He added that while different slots of land has been divided and distributed for influential individuals and companies within the forest land, hanging power fences have also been set up with the primary motive of deterring elephants.
Withanage noted that on the onset, there is a doubt as to the actual portion of land allocated to the Nakolagane Purana Raja Maha Viharaya and the remaining allocation of the forest land, adding that this allocation is vital to be determined in order to avoid obtaining land under the pretext of requiring it for the Nakolagane Purana Raja Maha Viharaya.
He added that in addition to the various proposed projects and commercial crop cultivation within the 5,400 acres of forest land that is gradually being cleared, plans are also underway for the construction of a solar power plant.
Withanage added that under the National Environmental Act No 56 of 1988 as amended and according to the list of prescribed project 772/22 June 18, 1993, conversion of forests covering an area exceeding one hectare into non-forest uses and clearing of land areas exceeding 50 hectares and other prescribed project requires following an Environment Impact Assessment (EIA) process.
He noted however that the forest land adjacent to the Nakolagane Purana Raja Maha Viharaya has been distributed amongst companies without carrying out the relevant EIA.
While the matter was previously taken up before the Court of Appeal, the attorney appearing on behalf of the Chief Incumbent of the Nakolagane Purana Rajamaha Viharaya, informed Court that the latter is the owner of about 2,000 acres under a “sannasa” and it has been registered under the relevant laws and therefore entitled to possess his land in the way he wants.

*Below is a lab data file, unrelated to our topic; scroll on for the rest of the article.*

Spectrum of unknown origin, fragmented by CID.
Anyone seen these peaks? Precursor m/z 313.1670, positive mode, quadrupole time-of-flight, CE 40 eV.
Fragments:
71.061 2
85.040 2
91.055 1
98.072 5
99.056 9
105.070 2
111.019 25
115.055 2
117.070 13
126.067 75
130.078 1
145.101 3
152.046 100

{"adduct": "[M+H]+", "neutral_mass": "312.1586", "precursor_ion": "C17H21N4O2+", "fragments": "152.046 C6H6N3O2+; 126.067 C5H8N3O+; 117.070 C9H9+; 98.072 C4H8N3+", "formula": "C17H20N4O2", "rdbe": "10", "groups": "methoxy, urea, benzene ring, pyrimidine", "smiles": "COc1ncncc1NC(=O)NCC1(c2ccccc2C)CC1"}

The Divisional Secretary of Ehatuwewa also confirmed the same. However, Court held that even if it is a private or Sangika land, if it is a forest, under relevant laws it is necessary to obtain the necessary permits prior to clear the forest.
It was also noted that the environment protection laws in relation to deforestation are not only for the state lands but applies to private lands and is subject to the fact that it is a forest.
Case filed in this regard
Environment Foundation Limited filed a case in 2018 in regard to the illegal forest clearing and the subsequent erection of an electric fence within the immediate vicinity of the Nakolagane Purana Raja Maha Viharaya in Ehetuwewa, in the Kurunegala District.
They noted that complaints were received in regard to large-scale clearing of approximately 15-20 acres of forest-land and the subsequent institution of an electric fence in the immediate vicinity of the Nakolagane Purana Raja Maha Viharaya, in Ehetuwewa. “According to the information received, the large scale clearing and the subsequent mango plantation surrounding the temple premises were carried out by the Nakolagane Purana Raja Maha Viharaya in collaboration with funding by private investors,” they noted.
As the said forest land has been subjected to illegal clearing and destruction over the years it has been brought to the attention of authorities time and again. It is crucial for authorities to address the issues, failing which this would be yet another common forest clearing in Sri Lanka.
By Faadhila Thassim